Project: Some teams are planning to implement an SDSR-like system. An implementation of an information dispersal algorithm (not Rabin's, but similar) is available in ~stoller/security/sharing/ (see the comments in disperse.c).

Project: For the Forward Secrecy for Email project, if your system uses regular email as the transport mechanism, then you might want to consider using procmail (for more information, see man procmail). If you base your system on pgp (instead of RSAREF), you might also need to use des.

Project: In proposals for implementation-oriented projects, I recommend dividing your project into 3 or 4 phases. This helps you keep track of your progress and helps ensure that, if you don't finish everything by the due date, at least you finish a well-defined piece with some functionality.

Project:The revised due date for the project proposal is Mar 29. It would be a shame if people missed the Horizon Day because of this. People who attend at least 2 Horizon Day talks receive an extension until 5pm on Mar 30. Just write on top of your proposal the names of 2 talks you attended.

Reading: The following paper was distributed in lecture on 24 Mar:

Project: Two links in the bibliography section of the project web page were broken; now they work.

Week of March 16

Project: I just added a clarification to the Forward Secrecy for Email project, namely, that your system should use digital signatures to ensure authenticity of messages. Also, I added a pointer to a cryptography library; see the project page for details.

Project: Information on the B649 Course Project is now available.

Week of March 9

Supplementary Material: In lecture, we briefly discussed the need for finite bounds on various parameters, in order for state-space exploration (as in hw6) to be feasible. The goal is to reduce a hard problem (namely, analyzing behavior of a system with unbounded numbers of runs, encryptions, etc.) to an easier problem (namely, analyzing behavior of a system with bounded numbers of runs, encryptions, etc.), so I call the theorems justifying such bounds reductions. I recently wrote some notes on such reductions; if you're interested in reading them, here they are. As always, comments are welcome.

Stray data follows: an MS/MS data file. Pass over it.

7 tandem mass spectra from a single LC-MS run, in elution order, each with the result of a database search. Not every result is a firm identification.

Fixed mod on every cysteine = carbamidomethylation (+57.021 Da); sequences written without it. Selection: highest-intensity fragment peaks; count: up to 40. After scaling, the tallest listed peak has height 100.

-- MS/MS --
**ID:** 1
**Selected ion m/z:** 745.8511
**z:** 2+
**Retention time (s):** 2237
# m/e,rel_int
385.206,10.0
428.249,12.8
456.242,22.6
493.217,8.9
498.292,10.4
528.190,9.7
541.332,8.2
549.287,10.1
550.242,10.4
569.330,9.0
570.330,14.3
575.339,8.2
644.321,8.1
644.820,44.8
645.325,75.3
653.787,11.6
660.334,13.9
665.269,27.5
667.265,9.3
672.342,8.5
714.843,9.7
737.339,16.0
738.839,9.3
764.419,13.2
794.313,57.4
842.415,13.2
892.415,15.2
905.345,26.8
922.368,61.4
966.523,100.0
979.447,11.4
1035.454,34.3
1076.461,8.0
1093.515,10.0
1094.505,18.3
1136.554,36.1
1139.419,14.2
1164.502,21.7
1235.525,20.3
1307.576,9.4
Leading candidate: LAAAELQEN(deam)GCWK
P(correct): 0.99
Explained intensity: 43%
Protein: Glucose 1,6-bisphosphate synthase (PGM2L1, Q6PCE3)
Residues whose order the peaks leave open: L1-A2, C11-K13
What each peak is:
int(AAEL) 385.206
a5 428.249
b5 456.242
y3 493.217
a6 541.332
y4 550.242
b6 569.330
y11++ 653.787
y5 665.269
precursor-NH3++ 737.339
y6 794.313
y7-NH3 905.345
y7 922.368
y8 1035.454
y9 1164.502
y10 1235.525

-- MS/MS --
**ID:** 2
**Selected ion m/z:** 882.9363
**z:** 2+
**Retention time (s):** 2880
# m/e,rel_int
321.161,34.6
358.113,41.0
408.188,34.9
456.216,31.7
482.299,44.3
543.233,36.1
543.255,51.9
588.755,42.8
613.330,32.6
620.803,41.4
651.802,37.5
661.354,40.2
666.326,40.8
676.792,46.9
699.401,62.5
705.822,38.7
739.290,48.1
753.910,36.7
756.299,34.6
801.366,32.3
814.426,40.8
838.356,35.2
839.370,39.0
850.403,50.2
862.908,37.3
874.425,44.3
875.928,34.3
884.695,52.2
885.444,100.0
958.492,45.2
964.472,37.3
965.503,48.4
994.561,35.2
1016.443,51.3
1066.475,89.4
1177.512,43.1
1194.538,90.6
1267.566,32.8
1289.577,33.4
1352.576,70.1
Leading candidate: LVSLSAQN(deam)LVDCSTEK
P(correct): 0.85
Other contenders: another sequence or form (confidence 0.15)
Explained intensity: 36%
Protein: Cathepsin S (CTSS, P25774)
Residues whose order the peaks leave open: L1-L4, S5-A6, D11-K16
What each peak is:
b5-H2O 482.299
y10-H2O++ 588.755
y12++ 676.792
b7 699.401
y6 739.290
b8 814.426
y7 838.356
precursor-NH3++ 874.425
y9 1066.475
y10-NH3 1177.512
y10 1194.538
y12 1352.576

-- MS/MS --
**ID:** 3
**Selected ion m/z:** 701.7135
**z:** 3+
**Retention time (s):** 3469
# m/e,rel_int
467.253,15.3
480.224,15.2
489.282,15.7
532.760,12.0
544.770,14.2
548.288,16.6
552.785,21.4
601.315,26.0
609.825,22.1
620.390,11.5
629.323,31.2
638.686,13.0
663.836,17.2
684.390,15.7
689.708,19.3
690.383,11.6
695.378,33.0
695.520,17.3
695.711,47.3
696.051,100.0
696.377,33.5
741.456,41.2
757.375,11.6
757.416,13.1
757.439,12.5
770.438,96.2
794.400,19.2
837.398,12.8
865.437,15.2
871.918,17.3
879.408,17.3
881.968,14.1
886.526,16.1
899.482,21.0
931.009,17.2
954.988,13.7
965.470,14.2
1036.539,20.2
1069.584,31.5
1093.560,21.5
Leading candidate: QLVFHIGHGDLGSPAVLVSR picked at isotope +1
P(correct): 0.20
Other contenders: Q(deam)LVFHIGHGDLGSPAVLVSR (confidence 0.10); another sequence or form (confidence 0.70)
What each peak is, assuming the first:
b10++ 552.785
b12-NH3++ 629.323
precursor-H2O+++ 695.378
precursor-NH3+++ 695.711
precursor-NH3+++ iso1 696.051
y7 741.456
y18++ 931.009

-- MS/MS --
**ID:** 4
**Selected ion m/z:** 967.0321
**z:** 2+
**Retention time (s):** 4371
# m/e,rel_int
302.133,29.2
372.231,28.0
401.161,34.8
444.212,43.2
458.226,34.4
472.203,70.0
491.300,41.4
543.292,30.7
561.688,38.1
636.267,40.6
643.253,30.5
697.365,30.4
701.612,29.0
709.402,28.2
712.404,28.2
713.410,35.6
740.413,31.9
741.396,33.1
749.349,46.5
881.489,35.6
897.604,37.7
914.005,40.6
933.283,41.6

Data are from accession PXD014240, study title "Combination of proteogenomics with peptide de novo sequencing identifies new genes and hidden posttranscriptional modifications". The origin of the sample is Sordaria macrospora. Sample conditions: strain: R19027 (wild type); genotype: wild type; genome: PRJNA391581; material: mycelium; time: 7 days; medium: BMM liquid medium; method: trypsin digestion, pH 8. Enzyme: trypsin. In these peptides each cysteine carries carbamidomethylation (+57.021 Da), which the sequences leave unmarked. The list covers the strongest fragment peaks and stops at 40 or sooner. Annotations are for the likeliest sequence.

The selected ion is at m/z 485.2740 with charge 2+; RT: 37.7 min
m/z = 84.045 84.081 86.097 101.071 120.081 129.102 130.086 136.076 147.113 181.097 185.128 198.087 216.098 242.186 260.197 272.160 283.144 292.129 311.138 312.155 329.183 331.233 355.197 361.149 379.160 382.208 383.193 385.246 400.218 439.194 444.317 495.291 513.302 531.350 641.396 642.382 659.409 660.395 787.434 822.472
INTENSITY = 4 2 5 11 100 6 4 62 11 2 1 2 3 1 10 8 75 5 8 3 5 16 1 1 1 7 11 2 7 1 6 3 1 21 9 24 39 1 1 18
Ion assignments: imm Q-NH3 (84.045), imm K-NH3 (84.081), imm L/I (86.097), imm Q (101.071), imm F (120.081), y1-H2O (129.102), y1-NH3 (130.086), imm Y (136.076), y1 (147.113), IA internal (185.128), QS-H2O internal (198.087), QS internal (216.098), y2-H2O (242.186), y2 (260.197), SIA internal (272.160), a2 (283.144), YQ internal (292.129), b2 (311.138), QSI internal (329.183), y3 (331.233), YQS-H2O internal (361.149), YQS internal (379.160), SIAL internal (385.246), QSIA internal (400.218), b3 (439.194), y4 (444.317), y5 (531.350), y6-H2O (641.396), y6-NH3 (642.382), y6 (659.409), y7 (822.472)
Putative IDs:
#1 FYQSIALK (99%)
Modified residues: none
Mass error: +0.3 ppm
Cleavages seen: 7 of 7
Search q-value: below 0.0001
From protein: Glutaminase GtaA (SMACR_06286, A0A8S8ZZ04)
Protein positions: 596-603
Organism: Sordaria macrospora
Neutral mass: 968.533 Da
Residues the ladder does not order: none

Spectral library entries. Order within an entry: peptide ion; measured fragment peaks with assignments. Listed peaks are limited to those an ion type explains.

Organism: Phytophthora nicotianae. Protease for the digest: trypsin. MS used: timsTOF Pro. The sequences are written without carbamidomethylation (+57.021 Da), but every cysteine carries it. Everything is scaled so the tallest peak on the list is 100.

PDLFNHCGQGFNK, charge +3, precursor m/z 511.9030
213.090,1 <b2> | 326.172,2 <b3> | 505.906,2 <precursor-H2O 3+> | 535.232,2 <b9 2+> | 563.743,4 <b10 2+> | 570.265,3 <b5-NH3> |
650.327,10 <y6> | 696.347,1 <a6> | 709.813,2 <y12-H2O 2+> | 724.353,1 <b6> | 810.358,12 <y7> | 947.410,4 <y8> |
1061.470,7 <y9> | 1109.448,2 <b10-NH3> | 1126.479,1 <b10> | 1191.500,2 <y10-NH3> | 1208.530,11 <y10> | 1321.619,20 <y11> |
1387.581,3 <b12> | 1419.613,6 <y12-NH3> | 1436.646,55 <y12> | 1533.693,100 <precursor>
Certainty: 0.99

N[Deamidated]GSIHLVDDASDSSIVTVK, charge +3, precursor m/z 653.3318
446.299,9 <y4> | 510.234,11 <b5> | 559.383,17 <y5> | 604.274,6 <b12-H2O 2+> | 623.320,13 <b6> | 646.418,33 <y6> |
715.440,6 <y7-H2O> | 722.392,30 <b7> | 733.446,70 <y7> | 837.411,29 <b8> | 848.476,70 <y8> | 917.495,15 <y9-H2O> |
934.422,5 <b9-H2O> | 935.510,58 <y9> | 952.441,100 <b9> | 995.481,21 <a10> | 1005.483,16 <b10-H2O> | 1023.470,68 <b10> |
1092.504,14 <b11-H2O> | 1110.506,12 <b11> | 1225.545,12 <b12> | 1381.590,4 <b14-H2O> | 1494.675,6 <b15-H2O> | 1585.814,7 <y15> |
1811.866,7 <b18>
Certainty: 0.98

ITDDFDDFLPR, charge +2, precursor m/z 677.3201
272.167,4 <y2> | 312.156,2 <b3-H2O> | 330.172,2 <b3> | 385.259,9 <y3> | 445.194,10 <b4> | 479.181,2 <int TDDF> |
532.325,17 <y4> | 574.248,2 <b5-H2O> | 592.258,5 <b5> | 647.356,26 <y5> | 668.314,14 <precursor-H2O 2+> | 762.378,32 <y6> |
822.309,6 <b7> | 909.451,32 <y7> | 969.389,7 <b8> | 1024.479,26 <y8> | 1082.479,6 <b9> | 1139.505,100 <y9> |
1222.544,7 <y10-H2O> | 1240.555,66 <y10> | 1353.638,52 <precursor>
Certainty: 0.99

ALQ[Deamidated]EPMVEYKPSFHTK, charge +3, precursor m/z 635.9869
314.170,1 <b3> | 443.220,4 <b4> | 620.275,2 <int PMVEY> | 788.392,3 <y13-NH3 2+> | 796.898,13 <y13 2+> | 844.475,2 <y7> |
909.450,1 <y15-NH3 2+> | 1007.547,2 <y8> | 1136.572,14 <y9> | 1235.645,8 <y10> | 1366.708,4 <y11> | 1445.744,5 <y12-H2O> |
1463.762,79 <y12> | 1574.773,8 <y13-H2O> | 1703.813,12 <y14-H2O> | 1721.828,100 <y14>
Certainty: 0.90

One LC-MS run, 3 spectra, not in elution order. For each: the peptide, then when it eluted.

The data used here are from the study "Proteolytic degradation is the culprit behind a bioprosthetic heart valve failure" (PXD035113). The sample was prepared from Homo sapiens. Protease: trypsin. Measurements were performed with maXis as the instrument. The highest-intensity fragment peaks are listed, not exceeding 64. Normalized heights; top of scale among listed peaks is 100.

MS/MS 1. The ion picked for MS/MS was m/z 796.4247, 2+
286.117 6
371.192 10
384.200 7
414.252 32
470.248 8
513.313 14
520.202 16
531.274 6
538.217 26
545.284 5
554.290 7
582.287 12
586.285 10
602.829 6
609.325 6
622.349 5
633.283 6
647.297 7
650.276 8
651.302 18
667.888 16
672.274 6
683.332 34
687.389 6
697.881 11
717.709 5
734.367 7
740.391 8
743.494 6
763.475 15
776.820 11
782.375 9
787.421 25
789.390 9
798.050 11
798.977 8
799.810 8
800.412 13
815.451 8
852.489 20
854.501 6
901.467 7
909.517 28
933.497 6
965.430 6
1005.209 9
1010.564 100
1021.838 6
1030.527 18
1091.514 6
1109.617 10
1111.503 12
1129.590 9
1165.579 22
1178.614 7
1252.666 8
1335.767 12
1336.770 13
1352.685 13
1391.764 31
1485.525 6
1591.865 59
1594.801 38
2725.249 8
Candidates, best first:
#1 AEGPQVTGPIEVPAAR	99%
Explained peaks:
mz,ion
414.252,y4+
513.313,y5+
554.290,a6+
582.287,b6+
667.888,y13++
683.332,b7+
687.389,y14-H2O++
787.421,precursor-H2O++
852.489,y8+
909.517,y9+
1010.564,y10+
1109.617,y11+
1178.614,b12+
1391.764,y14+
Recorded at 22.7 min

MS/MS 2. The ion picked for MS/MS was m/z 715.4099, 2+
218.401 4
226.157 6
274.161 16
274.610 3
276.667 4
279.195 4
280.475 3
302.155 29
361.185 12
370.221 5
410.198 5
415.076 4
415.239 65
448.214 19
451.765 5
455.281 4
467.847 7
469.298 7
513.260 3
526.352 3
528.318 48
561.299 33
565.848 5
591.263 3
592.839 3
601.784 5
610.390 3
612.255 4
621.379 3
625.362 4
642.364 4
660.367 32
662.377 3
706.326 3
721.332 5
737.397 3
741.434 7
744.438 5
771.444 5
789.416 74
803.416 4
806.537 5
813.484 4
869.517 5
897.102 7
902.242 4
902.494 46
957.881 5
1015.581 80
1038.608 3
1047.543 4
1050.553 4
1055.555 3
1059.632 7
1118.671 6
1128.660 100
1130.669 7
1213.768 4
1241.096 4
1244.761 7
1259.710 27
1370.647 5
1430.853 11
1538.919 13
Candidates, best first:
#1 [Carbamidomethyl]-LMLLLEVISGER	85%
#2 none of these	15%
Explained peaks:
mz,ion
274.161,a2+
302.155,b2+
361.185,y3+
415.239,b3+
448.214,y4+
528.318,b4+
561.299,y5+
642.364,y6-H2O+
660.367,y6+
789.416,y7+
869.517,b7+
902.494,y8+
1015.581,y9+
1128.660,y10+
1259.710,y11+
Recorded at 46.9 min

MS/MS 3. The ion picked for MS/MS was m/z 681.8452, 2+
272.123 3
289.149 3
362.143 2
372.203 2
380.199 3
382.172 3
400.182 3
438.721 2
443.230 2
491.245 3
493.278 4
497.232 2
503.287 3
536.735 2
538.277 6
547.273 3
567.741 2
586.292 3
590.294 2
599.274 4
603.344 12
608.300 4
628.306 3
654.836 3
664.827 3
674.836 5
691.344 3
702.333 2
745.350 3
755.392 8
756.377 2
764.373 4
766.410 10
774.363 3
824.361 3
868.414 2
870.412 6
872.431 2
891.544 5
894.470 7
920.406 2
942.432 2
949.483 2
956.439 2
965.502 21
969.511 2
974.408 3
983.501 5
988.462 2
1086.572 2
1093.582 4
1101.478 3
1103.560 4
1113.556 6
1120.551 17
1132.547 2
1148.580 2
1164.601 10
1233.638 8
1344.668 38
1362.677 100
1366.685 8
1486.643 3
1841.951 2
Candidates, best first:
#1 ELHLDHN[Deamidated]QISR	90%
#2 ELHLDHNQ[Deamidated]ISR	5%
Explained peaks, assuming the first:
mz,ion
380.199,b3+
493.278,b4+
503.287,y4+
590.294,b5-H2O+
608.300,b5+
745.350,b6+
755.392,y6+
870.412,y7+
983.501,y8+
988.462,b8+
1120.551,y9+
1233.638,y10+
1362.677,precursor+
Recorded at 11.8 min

Midterm: A histogram of midterm scores has been added to the table of grading statistics.

Midterm: If you have questions about the grading of the midterm, please ask the appropriate person (if possible): Yu Ma for problems 1,2,5; Scott for problems 3,4,6. This will help ensure consistency of grading.

Midterm: Remember that the midterm will be open book, open notes, and open B649 handouts! Bring those things with you to the exam! B649 handouts include articles, homeworks, etc.

Week of March 2

Erratum: In the notes on Woo and Lam's Model of Authentication Protocols, I just noticed a minor problem. The given definitions assume the first argument to NewSecret is a set of names; however, variables (bound to names) should also be allowed. For example, this flexibility is needed in the Otway-Rees server protocol. This is easy to fix (details omitted).

Erratum: In the notes on Woo and Lam's Model of Authentication Protocols, I just corrected a typo: in (E5), the occurrence of Subst should be an occurrence of subst.

Homework: Here are Solutions to Homework 6.

Clarification: For hw6, problem 2, please do not send binary data in email; encode it as ASCII text. There are various ways to do this (including a command-line option to pgp).

Erratum: In the notes on Woo and Lam's Model of Authentication Protocols, I just corrected some typos. In (E4), both occurrences of Subst should be occurrences of subst. In section 3, paragraph 2, the occurrence of vs should be an occurrence of V.

Clarification: In hw6, if you find that you need "low-level" functions that do not have much to do with the model of protocols itself (e.g., the pattern-matcher mentioned in a previous clarification), then you are free to describe the behavior of those functions in clear English, instead of writing pseudo-code for them. (To me, this is already part of the meaning of the word "pseudo-code", as opposed to "code", but I'm not sure whether everyone sees it that way.)